Apple to allow alternative app stores on iPhones and iPads in response to EU law: report

Apple is preparing to allow alternative app stores on its iPhone and iPad devices to comply with a new European competition law later next year, Bloomberg News reported Tuesday, citing sources familiar with the matter.

As part of the changes, customers would be able to install apps on their iPhones and iPads without using the company’s App Store, according to the report.

However, Apple has not decided whether to allow other provisions of the law, such as its own payment systems.

Allowing its payment method to be bypassed could cost Apple billions of dollars in revenue from taking up to 30% commission on App Store purchases.

The iPhone maker has previously said that allowing sideloading or bypassing of its App Store exposes users to security and privacy risks. But some regulators and critics, such as Fortnite developer Epic Games, say those concerns are overblown.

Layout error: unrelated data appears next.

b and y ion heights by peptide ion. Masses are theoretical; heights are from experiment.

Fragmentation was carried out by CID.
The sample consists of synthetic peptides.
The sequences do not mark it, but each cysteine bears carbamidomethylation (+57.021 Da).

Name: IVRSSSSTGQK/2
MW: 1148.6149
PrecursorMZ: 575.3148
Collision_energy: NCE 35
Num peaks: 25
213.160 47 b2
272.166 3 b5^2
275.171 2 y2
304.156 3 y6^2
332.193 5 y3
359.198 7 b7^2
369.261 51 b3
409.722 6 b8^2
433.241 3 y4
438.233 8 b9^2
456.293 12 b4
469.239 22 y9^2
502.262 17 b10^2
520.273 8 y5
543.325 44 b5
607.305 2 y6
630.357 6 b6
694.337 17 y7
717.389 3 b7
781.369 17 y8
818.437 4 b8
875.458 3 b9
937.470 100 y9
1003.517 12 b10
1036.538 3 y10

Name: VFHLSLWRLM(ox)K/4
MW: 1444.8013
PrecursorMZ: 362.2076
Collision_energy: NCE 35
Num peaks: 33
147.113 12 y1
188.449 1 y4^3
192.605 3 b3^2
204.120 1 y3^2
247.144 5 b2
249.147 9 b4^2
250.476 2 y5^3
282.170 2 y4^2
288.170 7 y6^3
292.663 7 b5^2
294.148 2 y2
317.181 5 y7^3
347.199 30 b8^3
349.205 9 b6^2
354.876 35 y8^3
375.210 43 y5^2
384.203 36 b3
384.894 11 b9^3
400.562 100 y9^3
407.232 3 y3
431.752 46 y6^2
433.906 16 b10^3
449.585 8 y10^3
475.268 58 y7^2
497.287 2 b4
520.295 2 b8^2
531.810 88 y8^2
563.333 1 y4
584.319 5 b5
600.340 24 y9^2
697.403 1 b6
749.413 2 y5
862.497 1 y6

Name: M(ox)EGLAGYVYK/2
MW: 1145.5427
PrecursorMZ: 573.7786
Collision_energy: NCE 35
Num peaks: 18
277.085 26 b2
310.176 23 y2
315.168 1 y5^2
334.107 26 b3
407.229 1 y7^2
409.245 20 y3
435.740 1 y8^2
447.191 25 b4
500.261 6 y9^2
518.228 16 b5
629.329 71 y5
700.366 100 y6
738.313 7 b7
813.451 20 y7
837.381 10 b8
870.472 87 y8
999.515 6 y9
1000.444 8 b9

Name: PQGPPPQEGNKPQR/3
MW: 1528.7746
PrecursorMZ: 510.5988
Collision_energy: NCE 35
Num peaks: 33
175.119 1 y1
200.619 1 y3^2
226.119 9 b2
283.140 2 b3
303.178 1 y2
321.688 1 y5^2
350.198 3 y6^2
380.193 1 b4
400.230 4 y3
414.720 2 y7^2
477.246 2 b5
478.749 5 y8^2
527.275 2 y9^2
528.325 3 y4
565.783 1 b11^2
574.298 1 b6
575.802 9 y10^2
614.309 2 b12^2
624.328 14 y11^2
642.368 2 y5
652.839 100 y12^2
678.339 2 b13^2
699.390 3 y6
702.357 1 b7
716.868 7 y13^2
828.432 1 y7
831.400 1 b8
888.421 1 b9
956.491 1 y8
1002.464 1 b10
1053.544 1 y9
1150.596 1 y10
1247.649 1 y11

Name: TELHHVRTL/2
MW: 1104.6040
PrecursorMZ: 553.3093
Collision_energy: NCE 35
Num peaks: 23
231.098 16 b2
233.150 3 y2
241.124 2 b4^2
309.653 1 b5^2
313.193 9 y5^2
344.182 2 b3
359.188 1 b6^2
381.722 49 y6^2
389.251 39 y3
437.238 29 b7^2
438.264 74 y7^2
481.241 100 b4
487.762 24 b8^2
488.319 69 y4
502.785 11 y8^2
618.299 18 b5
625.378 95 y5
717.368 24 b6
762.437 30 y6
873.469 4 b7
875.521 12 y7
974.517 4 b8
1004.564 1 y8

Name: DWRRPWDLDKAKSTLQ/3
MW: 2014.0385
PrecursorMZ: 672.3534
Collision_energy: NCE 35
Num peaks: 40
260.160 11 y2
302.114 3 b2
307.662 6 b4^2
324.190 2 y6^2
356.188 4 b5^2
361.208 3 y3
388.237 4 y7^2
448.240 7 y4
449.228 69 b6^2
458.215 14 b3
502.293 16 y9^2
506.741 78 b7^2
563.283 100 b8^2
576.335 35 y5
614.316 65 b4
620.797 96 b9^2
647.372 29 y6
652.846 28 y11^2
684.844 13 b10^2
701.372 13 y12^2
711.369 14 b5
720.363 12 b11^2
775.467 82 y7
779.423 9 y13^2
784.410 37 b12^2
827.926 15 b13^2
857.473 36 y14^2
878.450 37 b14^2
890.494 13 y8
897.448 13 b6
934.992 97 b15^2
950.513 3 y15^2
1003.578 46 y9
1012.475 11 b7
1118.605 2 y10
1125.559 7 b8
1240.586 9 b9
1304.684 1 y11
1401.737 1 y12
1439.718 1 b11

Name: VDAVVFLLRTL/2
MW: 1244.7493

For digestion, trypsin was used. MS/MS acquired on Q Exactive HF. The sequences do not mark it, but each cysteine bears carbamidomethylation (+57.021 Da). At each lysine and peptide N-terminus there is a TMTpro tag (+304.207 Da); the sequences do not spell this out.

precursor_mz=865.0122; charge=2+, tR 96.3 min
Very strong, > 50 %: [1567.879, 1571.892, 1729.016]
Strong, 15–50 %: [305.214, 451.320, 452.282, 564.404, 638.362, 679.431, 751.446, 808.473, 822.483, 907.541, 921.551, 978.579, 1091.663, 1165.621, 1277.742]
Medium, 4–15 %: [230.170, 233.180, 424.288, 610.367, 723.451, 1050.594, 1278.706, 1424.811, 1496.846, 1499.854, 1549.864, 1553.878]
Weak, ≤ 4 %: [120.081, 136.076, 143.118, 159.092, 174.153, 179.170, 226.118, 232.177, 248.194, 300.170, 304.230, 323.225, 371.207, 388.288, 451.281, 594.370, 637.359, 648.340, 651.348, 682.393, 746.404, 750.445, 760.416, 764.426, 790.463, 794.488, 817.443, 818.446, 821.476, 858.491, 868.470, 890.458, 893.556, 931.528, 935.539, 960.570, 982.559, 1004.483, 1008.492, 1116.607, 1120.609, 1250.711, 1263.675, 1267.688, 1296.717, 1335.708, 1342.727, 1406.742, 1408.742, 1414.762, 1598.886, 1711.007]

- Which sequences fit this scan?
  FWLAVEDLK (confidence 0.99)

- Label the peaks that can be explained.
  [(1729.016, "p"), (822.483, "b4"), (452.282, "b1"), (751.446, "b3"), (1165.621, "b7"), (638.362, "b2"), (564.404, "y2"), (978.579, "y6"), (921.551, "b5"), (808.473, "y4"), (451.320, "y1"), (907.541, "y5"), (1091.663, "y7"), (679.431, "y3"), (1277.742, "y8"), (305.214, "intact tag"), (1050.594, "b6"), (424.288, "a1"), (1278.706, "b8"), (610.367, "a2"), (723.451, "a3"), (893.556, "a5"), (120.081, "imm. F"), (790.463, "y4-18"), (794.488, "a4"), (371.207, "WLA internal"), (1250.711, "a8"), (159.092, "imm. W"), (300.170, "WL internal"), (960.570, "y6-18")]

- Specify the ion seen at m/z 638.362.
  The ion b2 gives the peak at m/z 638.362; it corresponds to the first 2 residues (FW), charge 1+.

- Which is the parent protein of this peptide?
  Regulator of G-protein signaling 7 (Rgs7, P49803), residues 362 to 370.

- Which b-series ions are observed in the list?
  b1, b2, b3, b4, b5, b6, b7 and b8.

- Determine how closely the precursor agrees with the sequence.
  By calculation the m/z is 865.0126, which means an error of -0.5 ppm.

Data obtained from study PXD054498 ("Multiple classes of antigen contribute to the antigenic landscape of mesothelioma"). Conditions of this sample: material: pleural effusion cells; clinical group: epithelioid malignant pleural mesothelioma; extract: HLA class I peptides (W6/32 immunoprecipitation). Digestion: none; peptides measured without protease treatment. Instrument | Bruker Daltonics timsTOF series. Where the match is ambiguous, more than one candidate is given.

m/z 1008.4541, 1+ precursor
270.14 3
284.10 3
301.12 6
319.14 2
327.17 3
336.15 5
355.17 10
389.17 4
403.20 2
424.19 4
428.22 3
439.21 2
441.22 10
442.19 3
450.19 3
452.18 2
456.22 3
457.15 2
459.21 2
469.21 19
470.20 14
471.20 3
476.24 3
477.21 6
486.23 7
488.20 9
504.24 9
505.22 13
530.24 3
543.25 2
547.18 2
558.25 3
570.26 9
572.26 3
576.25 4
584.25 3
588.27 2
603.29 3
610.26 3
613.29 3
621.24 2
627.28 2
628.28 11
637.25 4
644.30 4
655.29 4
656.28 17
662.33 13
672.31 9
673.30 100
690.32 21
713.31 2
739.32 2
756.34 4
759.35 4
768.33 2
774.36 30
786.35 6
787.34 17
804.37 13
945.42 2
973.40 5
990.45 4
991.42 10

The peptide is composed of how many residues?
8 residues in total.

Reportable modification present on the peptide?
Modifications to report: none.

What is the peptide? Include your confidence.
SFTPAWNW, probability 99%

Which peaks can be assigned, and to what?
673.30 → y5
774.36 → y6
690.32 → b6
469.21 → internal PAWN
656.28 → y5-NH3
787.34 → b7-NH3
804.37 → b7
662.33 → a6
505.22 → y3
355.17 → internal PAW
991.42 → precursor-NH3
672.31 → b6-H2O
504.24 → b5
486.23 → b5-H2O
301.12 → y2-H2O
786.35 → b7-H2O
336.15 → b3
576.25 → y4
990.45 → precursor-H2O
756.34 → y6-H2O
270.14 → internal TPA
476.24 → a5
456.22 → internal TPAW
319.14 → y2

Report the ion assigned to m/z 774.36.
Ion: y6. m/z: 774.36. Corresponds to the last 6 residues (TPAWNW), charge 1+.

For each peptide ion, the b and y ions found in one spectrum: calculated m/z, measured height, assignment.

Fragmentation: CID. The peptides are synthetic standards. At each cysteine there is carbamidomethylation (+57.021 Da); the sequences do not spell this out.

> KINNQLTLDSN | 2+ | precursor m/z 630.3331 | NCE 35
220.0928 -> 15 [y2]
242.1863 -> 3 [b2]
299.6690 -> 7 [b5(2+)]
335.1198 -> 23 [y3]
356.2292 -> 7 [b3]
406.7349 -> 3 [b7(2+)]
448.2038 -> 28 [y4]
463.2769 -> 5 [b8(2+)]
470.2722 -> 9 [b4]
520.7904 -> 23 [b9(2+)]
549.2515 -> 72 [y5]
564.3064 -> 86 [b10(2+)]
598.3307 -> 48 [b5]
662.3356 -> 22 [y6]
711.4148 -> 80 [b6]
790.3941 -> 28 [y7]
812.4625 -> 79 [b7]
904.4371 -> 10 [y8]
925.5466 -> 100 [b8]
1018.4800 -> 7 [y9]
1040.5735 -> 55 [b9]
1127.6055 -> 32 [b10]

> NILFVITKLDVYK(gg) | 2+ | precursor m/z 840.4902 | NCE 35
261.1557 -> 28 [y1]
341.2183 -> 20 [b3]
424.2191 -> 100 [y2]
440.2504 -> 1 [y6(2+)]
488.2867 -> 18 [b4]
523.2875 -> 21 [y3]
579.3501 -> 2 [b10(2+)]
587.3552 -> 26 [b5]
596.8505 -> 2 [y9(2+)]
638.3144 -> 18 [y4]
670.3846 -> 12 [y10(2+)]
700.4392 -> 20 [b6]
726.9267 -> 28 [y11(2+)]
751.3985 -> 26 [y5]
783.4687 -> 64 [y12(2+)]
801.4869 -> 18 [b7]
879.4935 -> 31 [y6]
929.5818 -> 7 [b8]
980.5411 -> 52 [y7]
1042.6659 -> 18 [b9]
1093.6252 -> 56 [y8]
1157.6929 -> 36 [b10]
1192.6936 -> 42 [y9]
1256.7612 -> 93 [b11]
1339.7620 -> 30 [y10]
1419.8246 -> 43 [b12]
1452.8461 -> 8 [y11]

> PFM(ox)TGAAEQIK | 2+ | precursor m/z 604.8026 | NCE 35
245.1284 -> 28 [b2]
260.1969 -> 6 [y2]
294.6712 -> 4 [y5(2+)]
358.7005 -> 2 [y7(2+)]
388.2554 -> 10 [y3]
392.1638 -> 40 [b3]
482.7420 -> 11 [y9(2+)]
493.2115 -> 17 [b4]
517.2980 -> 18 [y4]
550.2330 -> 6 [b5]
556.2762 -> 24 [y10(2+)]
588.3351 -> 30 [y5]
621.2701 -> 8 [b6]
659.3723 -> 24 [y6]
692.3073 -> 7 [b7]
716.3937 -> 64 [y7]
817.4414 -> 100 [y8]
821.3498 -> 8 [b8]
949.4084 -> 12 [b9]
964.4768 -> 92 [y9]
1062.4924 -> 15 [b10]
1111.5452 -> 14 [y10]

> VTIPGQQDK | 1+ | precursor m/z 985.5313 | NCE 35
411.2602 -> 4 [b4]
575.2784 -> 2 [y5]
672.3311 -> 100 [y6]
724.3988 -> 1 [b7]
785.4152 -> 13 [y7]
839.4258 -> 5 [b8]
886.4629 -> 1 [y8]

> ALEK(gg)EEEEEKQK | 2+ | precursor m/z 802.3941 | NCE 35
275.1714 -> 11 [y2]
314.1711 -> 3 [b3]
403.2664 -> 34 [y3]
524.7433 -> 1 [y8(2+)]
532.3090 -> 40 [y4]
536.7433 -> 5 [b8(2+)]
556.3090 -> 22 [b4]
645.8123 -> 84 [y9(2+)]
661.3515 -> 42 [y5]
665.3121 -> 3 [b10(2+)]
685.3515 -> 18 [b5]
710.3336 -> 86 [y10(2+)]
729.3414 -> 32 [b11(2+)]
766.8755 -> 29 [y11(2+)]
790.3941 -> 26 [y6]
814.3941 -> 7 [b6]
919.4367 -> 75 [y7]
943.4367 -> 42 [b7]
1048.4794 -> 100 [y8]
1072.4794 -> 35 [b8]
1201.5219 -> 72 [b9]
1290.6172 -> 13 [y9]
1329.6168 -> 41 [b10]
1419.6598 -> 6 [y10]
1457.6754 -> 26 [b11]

Rival Google has allowed sideloading on phones running its Android operating system for years, warning users about security issues.

Apple did not immediately respond to Reuters’ request for comment.

According to the report, Apple’s software engineering and services staff are engaged in a major initiative to open key elements of Apple’s platforms.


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